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Gender and American History Since 1890.

By: Melosh, Professor of English Barbara.
Contributor(s): Melosh, Barbara.
Material type: TextTextSeries: eBooks on Demand.Rewriting Histories: Publisher: Florence : Taylor and Francis, 2014Copyright date: ©1993Edition: 1st ed.Description: 1 online resource (317 pages).Content type: text Media type: computer Carrier type: online resourceISBN: 9780203132906.Subject(s): Sex customs -- United States -- Historiography | Sex role -- United States -- HistoriographyGenre/Form: Electronic books.Additional physical formats: Print version:: Gender and American History Since 1890DDC classification: 305.3097309 LOC classification: HQ1075.5.U6 -- G45 1993Online resources: Click here to view this ebook.
Contents:
Front Cover -- Gender and American History Since 1890 -- Copyright Page -- Contents -- List of illustrations -- Editor's preface -- 1. Introduction: Barbara Melosh -- Part I: Sexuality and Gender -- 2. Modern Sexuality and the Myth of Victorian Repression: Christina Simmons -- 3. Sexual Geography and Gender Economy: The furnished room districts of Chicago, 18901930: Joanne Meyerowitz -- 4. Christian Brotherhood or Sexual Perversion? Homosexual identities and the construction of sexual boundaries in the World War I era: George Chauncey, Jr. -- 5. The Meanings of Lesbianism in Postwar America: Donna Penn -- Part II: Work and consumption in visual representations -- 6. Art, the "New Woman," and Consumer culture: Kenneth Hayes Miller and Reginald Marsh on Fourteenth Street, 1920-40: Ellen Wiley Todd -- 7. Manly Work: Public art and masculinity in Depression America: Barbara Melosh -- 8. Gendered Labor: Norman Rockwell's Rosie the Riveter and the discourses of wartime womanhood: Melissa Dabakis -- Part III: Gender as political language -- 9. Civilization, The Decline of Middle-Class Manliness, and IDA B. Wells's Anti-Lynching Campaign (1892-94): Gail Bederman -- 10. Disorderly Women: Gender and labor militancy in the Appalachian South: Jacquelyn Dowd Hall -- 11. Family Violence, Feminism, and social Control: Linda Gordon.
Summary: These essays chart major contributions to recent historiography. Carefully selected for their accessibility and accompanied by headnotes and study questions, the essays offer a clear and engaging introduction for the non-specialist. The introduction describes the emergence of gender as a subject of historical investigation and in ten essays, historians explore the meanings and significance of gender in American history since 1890. The volume shows how the interpretation of gender expands and revises our understanding of significant issues in twentieth-century history, such as work, labour protest, sexuality, consumption and social welfare. It offers new perspectives on visual representations and explores the politics of historical subjects and the politics of our own historical revisions.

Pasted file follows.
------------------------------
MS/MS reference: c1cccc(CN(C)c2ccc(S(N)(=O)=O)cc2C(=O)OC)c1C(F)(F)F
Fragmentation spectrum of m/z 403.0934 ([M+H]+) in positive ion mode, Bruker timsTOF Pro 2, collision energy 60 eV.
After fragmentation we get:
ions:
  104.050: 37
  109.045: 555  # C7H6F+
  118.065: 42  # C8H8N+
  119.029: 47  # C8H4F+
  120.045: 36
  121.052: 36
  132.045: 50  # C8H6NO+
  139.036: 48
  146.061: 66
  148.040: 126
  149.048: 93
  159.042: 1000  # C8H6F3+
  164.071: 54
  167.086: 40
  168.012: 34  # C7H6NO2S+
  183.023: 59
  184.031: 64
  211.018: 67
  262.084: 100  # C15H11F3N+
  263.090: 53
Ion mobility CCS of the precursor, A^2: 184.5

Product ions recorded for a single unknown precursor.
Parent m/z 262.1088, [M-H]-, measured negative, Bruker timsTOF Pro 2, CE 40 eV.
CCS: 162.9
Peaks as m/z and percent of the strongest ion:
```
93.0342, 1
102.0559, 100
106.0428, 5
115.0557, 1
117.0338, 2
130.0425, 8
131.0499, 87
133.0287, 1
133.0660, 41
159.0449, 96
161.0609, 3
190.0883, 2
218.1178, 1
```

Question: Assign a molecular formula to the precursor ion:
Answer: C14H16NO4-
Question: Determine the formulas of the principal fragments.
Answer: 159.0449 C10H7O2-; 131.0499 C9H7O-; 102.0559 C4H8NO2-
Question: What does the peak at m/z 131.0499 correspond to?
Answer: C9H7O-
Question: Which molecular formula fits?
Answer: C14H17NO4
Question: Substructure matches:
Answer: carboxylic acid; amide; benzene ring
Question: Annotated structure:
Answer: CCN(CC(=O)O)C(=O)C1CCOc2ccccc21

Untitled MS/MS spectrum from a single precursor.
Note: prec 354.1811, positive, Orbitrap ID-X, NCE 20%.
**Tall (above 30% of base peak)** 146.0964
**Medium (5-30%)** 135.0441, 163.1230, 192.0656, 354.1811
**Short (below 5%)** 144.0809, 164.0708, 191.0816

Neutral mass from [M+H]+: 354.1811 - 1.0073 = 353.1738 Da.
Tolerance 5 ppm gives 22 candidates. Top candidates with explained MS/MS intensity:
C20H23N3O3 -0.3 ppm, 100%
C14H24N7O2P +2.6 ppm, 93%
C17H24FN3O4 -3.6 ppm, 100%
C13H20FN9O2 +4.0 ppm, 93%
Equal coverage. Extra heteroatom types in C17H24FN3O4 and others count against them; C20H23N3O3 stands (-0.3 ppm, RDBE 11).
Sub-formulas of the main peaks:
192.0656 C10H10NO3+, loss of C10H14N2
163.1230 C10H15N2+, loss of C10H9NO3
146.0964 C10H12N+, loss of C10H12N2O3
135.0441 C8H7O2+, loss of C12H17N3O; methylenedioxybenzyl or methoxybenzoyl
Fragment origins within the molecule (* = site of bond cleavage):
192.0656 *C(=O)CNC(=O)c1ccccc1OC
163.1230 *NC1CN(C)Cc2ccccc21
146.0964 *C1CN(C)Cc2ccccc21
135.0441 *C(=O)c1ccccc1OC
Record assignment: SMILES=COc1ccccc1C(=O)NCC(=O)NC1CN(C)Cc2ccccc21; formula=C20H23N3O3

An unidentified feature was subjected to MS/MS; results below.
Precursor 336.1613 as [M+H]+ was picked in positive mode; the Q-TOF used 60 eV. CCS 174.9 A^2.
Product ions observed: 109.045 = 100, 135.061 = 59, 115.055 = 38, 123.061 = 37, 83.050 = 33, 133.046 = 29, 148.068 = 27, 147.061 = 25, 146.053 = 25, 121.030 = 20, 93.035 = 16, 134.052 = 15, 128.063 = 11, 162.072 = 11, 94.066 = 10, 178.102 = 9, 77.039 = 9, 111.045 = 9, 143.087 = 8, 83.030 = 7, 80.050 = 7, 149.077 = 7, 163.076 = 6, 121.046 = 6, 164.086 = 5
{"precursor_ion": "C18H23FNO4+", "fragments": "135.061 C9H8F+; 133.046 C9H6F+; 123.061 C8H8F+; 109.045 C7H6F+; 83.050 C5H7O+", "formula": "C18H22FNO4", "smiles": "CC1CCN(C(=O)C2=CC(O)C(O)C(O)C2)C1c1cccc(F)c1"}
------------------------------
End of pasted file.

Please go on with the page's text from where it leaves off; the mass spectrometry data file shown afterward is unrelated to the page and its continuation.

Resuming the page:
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Item type Current location Call number URL Status Date due Barcode
Electronic Book UT Tyler Online
Online
HQ1075.5.U6 -- G45 1993 (Browse shelf) http://ebookcentral.proquest.com/lib/uttyler/detail.action?docID=178379 Available EBC178379

Front Cover -- Gender and American History Since 1890 -- Copyright Page -- Contents -- List of illustrations -- Editor's preface -- 1. Introduction: Barbara Melosh -- Part I: Sexuality and Gender -- 2. Modern Sexuality and the Myth of Victorian Repression: Christina Simmons -- 3. Sexual Geography and Gender Economy: The furnished room districts of Chicago, 18901930: Joanne Meyerowitz -- 4. Christian Brotherhood or Sexual Perversion? Homosexual identities and the construction of sexual boundaries in the World War I era: George Chauncey, Jr. -- 5. The Meanings of Lesbianism in Postwar America: Donna Penn -- Part II: Work and consumption in visual representations -- 6. Art, the "New Woman," and Consumer culture: Kenneth Hayes Miller and Reginald Marsh on Fourteenth Street, 1920-40: Ellen Wiley Todd -- 7. Manly Work: Public art and masculinity in Depression America: Barbara Melosh -- 8. Gendered Labor: Norman Rockwell's Rosie the Riveter and the discourses of wartime womanhood: Melissa Dabakis -- Part III: Gender as political language -- 9. Civilization, The Decline of Middle-Class Manliness, and IDA B. Wells's Anti-Lynching Campaign (1892-94): Gail Bederman -- 10. Disorderly Women: Gender and labor militancy in the Appalachian South: Jacquelyn Dowd Hall -- 11. Family Violence, Feminism, and social Control: Linda Gordon.

These essays chart major contributions to recent historiography. Carefully selected for their accessibility and accompanied by headnotes and study questions, the essays offer a clear and engaging introduction for the non-specialist. The introduction describes the emergence of gender as a subject of historical investigation and in ten essays, historians explore the meanings and significance of gender in American history since 1890. The volume shows how the interpretation of gender expands and revises our understanding of significant issues in twentieth-century history, such as work, labour protest, sexuality, consumption and social welfare. It offers new perspectives on visual representations and explores the politics of historical subjects and the politics of our own historical revisions.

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